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  36. I think this post was soooo good. I like it when you have serious posts sometimes. That post was me identical while in college. In hs I ran xc and track and never cared about calories. Yes, I wanted to be a little thinner, but never tried. I was never even a tab bit overweight, but I never had that super skinny body I craved. I loved to eat and I was happy. Then I went to college. I went from being the most popular girl to not knowing anyone. I longd for an identity. I ran xc and it became me. I was the runnergirl. :) well, I wanted to be the best, and I began to think that skinnier=faster. I was doing every single one of the things you had stated. I was sick!!!! But the sad thing was my coach NEVER said anything. I was still winning and eating so I guess he didn't have the guts or didn't care. I looked worse than the girl in the pic you posted. Now days, I longer struggle with anorexia, but I have to say that ED never leaves you. I have battled bulemia as well. I'm no longer super skinny, but I still wish I was. I'm back to loving food and not caring as much about being the fastest and skinniest. I am soooo blessed to be running. I am fast according to some, skinny according to some, but to me all that matter is that I am happy and I am running, and giving God the glory for it all!! :)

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  37. This is so good for me to know where I stand and to understand friends who might be dealing with these issues, and having the courage and wisdom to lovingly talk to them about it!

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  38. A great post!! I enjoyed reading it and all of the comments.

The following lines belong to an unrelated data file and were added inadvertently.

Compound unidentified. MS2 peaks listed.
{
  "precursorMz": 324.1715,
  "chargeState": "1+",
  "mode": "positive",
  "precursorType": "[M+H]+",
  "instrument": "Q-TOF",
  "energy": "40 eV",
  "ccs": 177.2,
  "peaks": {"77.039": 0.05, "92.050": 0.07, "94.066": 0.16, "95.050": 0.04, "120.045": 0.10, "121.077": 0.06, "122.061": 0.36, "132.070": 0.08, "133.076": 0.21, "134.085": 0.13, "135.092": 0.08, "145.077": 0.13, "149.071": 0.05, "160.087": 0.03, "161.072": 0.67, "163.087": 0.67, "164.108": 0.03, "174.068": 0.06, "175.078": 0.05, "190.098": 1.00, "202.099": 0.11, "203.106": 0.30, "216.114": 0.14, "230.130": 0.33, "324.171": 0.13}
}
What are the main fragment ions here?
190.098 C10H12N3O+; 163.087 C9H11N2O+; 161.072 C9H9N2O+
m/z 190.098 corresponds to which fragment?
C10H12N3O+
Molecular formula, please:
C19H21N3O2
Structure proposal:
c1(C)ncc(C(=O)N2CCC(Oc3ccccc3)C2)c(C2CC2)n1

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  39. Late on replying, but I do get tired of hearing that skinny people either have an eating disorder or that they are healthy. I'm far from skinny, but grew up with a skinny brother who could eat everything and not gain an ounce (he's still like that today, though he has now cultivated a beer belly). I also have many friends like that too. Some people are just skinny -- genetics, metabolism, whatever, the same others will never be skinny without getting there the unhealthy way (there's no such thing as "big boned" but we all have different body frames).

    People also need to remember that skinny doesn't equal healthy. I know a ton of skinny people who eat crap and never exercise, but meanwhile they look a lot more athletic than me, even if they're not. I don't envy them either, I'll take my curves and my muscular legs because I know how far they can take me!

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  40. Of curse running is one of the best way to loss our weight. but in my city, it is really to busy city and I don't any free place to run in every morning.. thats why I do diet.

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  41. I hate those lists of possible signs - I realise they are just signals but it's so easy to have a few of those and still be fine. Some people are vegetarian for ethical reasons, some people are able to diagnose food allergies themselves, some people can't tolerate sports drinks. I do have gastrointestinal problems, does that mean I have disordered eating, or just gastrointestinal problems? Ugh.